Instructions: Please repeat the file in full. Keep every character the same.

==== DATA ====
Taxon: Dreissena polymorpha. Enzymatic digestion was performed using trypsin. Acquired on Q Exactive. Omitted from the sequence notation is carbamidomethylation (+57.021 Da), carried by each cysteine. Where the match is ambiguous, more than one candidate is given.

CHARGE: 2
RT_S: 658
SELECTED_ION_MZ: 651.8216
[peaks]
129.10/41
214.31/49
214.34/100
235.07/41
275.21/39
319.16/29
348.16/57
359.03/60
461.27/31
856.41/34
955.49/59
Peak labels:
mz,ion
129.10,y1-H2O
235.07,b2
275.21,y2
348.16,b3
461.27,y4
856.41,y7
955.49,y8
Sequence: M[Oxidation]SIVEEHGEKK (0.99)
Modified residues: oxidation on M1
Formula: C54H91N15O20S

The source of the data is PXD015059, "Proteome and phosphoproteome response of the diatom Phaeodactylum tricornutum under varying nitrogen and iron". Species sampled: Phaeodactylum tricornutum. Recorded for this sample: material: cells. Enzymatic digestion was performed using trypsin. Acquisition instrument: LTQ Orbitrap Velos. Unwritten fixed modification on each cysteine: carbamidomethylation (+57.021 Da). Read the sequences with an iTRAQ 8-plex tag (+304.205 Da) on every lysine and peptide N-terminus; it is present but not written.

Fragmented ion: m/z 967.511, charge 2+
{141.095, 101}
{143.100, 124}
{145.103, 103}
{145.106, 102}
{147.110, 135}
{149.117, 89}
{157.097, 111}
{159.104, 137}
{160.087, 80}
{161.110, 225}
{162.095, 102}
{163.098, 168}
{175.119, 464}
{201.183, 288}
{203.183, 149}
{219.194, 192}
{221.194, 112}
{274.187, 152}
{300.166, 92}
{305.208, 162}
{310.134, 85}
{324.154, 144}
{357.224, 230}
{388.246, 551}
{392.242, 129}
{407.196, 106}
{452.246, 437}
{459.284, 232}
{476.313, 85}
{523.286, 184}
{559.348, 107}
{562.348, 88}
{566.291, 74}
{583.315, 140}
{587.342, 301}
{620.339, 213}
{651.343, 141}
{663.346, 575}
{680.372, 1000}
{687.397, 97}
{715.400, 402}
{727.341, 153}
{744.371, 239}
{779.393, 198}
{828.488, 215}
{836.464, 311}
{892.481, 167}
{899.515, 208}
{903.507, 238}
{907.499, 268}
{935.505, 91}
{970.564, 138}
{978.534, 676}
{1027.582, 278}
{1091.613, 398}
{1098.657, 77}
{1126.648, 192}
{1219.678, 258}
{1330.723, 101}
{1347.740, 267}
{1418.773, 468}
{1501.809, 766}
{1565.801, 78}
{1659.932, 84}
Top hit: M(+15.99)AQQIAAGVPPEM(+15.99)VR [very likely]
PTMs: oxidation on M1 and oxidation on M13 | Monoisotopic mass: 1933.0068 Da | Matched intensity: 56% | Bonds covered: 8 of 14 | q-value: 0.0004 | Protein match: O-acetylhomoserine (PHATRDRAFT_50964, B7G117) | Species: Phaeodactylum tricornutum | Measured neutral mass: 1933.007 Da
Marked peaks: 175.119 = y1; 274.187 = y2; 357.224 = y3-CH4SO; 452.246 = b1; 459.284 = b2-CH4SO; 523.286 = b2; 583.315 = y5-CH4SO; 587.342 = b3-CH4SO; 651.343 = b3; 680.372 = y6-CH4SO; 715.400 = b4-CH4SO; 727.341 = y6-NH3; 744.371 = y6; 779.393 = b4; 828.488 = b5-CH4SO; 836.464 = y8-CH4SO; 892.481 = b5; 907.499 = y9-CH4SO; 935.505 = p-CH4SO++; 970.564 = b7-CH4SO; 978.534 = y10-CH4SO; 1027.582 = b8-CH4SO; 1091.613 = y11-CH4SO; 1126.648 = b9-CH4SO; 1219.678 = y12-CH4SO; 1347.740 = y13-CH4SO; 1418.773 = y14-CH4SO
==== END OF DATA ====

Taxon: Dreissena polymorpha. Enzymatic digestion was performed using trypsin. Acquired on Q Exactive. Omitted from the sequence notation is carbamidomethylation (+57.021 Da), carried by each cysteine. Where the match is ambiguous, more than one candidate is given.

CHARGE: 2
RT_S: 658
SELECTED_ION_MZ: 651.8216
[peaks]
129.10/41
214.31/49
214.34/100
235.07/41
275.21/39
319.16/29
348.16/57
359.03/60
461.27/31
856.41/34
955.49/59
Peak labels:
mz,ion
129.10,y1-H2O
235.07,b2
275.21,y2
348.16,b3
461.27,y4
856.41,y7
955.49,y8
Sequence: M[Oxidation]SIVEEHGEKK (0.99)
Modified residues: oxidation on M1
Formula: C54H91N15O20S

The source of the data is PXD015059, "Proteome and phosphoproteome response of the diatom Phaeodactylum tricornutum under varying nitrogen and iron". Species sampled: Phaeodactylum tricornutum. Recorded for this sample: material: cells. Enzymatic digestion was performed using trypsin. Acquisition instrument: LTQ Orbitrap Velos. Unwritten fixed modification on each cysteine: carbamidomethylation (+57.021 Da). Read the sequences with an iTRAQ 8-plex tag (+304.205 Da) on every lysine and peptide N-terminus; it is present but not written.

Fragmented ion: m/z 967.511, charge 2+
{141.095, 101}
{143.100, 124}
{145.103, 103}
{145.106, 102}
{147.110, 135}
{149.117, 89}
{157.097, 111}
{159.104, 137}
{160.087, 80}
{161.110, 225}
{162.095, 102}
{163.098, 168}
{175.119, 464}
{201.183, 288}
{203.183, 149}
{219.194, 192}
{221.194, 112}
{274.187, 152}
{300.166, 92}
{305.208, 162}
{310.134, 85}
{324.154, 144}
{357.224, 230}
{388.246, 551}
{392.242, 129}
{407.196, 106}
{452.246, 437}
{459.284, 232}
{476.313, 85}
{523.286, 184}
{559.348, 107}
{562.348, 88}
{566.291, 74}
{583.315, 140}
{587.342, 301}
{620.339, 213}
{651.343, 141}
{663.346, 575}
{680.372, 1000}
{687.397, 97}
{715.400, 402}
{727.341, 153}
{744.371, 239}
{779.393, 198}
{828.488, 215}
{836.464, 311}
{892.481, 167}
{899.515, 208}
{903.507, 238}
{907.499, 268}
{935.505, 91}
{970.564, 138}
{978.534, 676}
{1027.582, 278}
{1091.613, 398}
{1098.657, 77}
{1126.648, 192}
{1219.678, 258}
{1330.723, 101}
{1347.740, 267}
{1418.773, 468}
{1501.809, 766}
{1565.801, 78}
{1659.932, 84}
Top hit: M(+15.99)AQQIAAGVPPEM(+15.99)VR [very likely]
PTMs: oxidation on M1 and oxidation on M13 | Monoisotopic mass: 1933.0068 Da | Matched intensity: 56% | Bonds covered: 8 of 14 | q-value: 0.0004 | Protein match: O-acetylhomoserine (PHATRDRAFT_50964, B7G117) | Species: Phaeodactylum tricornutum | Measured neutral mass: 1933.007 Da
Marked peaks: 175.119 = y1; 274.187 = y2; 357.224 = y3-CH4SO; 452.246 = b1; 459.284 = b2-CH4SO; 523.286 = b2; 583.315 = y5-CH4SO; 587.342 = b3-CH4SO; 651.343 = b3; 680.372 = y6-CH4SO; 715.400 = b4-CH4SO; 727.341 = y6-NH3; 744.371 = y6; 779.393 = b4; 828.488 = b5-CH4SO; 836.464 = y8-CH4SO; 892.481 = b5; 907.499 = y9-CH4SO; 935.505 = p-CH4SO++; 970.564 = b7-CH4SO; 978.534 = y10-CH4SO; 1027.582 = b8-CH4SO; 1091.613 = y11-CH4SO; 1126.648 = b9-CH4SO; 1219.678 = y12-CH4SO; 1347.740 = y13-CH4SO; 1418.773 = y14-CH4SO